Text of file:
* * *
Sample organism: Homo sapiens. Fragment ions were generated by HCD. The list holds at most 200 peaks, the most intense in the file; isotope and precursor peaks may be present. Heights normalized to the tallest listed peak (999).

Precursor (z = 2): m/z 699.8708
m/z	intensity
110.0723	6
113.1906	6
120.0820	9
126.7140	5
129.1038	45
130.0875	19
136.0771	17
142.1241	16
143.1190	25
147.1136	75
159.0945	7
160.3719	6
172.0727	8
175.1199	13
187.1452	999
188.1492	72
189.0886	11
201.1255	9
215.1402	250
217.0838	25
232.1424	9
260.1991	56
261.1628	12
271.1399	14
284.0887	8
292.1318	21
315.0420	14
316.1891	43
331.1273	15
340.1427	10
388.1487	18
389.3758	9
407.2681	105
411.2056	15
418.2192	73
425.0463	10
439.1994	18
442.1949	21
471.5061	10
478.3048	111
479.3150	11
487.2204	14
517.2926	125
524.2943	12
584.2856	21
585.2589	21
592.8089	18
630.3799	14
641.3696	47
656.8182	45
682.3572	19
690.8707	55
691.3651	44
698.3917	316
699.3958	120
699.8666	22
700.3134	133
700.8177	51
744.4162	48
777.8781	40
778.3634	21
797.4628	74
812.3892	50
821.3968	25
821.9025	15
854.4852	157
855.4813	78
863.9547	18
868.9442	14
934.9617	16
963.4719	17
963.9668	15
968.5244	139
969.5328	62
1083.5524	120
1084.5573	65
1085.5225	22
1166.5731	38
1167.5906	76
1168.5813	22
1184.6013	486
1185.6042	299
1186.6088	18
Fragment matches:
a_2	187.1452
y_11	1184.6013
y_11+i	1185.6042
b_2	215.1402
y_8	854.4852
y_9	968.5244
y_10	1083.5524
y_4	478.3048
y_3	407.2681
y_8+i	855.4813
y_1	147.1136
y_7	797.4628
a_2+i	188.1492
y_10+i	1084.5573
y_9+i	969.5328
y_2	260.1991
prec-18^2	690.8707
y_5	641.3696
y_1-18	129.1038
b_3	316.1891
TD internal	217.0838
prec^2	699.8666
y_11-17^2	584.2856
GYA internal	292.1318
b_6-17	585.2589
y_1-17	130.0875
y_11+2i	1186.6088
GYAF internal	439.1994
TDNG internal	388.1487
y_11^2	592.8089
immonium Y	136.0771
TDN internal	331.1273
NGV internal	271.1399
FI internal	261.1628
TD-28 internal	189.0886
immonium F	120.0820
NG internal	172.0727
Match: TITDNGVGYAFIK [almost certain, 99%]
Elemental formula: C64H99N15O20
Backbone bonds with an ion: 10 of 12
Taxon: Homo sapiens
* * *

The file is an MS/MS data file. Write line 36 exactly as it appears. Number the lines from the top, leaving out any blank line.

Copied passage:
407.2681	105